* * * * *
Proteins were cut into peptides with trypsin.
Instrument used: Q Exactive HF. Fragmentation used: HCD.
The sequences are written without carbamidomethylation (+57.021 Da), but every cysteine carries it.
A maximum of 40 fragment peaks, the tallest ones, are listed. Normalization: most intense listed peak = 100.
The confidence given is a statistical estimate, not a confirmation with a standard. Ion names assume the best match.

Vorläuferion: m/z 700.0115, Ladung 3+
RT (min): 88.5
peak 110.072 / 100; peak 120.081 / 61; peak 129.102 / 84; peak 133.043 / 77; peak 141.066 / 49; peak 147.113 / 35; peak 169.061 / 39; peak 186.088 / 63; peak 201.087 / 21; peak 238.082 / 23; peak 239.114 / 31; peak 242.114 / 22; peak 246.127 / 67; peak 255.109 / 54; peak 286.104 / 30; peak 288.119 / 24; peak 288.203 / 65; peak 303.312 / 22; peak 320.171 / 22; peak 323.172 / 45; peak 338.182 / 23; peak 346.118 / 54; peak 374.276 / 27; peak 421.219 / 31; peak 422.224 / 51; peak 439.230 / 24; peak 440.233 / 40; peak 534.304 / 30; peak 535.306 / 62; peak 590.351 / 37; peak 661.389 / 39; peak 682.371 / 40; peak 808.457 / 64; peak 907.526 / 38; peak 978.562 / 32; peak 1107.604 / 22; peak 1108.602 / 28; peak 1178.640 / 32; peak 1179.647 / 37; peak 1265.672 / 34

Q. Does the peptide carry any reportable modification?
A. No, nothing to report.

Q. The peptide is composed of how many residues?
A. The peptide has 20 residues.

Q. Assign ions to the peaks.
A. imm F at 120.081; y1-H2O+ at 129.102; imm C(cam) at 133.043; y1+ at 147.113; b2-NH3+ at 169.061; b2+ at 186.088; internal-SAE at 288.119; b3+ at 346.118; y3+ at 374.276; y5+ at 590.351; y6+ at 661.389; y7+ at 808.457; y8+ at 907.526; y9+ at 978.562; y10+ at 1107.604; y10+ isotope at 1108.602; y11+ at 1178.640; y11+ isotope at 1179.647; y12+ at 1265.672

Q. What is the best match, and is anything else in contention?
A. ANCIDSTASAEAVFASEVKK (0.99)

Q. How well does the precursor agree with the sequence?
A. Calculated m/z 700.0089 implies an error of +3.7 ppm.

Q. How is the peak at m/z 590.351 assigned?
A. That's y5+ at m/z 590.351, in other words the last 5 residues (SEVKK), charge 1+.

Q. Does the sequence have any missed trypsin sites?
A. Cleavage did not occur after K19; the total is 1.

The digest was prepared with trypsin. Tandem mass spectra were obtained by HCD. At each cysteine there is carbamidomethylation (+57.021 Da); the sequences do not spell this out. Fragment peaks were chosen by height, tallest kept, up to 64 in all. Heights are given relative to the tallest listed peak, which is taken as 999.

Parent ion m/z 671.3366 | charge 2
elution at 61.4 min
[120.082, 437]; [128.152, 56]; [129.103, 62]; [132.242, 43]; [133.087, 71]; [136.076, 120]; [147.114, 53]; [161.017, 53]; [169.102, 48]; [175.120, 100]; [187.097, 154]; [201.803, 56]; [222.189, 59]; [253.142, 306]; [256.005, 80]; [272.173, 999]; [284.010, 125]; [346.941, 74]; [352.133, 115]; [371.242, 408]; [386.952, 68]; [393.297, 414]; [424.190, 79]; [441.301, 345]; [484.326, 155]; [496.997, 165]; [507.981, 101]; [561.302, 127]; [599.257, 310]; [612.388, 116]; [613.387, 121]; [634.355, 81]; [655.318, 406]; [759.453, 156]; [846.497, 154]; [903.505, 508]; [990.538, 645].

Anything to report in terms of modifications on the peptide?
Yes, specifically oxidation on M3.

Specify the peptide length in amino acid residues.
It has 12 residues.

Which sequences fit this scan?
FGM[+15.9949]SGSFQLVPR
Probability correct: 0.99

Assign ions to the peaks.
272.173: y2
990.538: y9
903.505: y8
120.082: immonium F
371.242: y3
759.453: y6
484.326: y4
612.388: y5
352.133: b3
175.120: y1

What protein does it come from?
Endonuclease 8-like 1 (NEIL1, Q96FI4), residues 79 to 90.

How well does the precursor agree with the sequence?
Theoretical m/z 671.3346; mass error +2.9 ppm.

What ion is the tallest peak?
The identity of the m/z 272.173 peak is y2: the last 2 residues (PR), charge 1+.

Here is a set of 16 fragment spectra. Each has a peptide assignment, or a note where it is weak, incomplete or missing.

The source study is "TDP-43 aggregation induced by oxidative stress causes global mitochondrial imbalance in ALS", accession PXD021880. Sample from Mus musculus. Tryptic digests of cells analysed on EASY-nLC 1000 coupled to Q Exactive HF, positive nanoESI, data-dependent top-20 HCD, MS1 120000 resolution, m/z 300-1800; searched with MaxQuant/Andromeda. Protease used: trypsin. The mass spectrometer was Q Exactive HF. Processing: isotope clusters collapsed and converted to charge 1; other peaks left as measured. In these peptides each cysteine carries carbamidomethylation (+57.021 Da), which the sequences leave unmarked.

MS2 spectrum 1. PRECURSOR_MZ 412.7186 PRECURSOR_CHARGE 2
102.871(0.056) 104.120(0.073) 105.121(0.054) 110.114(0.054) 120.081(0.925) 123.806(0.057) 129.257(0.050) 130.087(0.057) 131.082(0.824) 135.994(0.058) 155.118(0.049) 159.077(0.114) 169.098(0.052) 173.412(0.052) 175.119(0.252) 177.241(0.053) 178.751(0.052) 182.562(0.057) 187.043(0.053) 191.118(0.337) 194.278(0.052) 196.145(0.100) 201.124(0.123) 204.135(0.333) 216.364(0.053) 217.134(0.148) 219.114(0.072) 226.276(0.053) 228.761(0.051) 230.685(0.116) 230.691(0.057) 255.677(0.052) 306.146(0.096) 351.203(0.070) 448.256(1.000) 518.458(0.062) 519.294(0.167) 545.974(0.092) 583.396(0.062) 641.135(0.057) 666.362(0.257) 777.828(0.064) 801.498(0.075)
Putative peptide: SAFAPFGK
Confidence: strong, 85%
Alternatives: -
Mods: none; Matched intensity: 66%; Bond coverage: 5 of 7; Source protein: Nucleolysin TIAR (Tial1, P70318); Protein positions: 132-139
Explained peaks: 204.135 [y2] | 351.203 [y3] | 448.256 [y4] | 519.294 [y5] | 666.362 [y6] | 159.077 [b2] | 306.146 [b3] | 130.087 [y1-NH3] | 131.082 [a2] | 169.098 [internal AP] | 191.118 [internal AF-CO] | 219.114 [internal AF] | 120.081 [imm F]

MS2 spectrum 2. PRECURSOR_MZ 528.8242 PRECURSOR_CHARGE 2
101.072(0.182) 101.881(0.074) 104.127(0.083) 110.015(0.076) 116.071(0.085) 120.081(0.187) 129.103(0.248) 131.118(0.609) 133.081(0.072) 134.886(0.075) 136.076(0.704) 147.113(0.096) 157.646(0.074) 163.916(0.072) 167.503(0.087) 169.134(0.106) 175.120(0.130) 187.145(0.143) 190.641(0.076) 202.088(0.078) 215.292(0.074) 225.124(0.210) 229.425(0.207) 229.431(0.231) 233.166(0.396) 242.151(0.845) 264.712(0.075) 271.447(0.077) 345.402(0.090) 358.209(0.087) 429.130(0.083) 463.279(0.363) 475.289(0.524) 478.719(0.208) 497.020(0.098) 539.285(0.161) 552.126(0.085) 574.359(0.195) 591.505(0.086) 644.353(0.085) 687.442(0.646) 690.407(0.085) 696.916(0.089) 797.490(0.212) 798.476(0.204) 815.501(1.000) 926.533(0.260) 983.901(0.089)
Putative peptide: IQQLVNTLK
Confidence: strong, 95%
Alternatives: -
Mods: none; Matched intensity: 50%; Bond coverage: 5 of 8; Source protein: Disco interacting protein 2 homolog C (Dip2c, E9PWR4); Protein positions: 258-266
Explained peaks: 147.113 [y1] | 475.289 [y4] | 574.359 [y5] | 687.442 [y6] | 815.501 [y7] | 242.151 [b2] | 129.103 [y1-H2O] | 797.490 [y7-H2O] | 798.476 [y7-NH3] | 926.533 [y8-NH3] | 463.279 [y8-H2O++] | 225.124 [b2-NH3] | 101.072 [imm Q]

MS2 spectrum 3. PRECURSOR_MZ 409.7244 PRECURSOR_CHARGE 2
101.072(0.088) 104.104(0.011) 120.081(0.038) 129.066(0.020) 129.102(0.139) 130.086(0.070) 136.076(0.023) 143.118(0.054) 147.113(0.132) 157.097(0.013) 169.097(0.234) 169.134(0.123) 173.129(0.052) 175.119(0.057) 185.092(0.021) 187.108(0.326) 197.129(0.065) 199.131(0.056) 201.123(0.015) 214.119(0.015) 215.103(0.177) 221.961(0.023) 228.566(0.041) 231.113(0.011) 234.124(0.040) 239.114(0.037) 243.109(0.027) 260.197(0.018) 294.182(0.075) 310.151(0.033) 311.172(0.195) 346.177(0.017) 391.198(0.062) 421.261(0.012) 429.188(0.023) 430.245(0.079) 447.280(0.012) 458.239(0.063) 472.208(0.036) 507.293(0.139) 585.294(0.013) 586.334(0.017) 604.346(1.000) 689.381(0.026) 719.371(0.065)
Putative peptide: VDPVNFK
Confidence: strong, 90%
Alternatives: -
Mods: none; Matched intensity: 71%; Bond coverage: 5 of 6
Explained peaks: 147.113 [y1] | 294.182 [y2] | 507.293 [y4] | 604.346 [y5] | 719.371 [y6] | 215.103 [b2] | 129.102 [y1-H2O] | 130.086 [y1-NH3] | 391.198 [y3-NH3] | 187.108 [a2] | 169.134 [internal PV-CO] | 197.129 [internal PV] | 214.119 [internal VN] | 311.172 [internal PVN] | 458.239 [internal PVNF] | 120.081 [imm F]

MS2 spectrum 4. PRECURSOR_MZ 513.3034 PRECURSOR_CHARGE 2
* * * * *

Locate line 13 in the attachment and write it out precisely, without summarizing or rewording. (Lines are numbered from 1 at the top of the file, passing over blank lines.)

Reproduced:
Q. Assign ions to the peaks.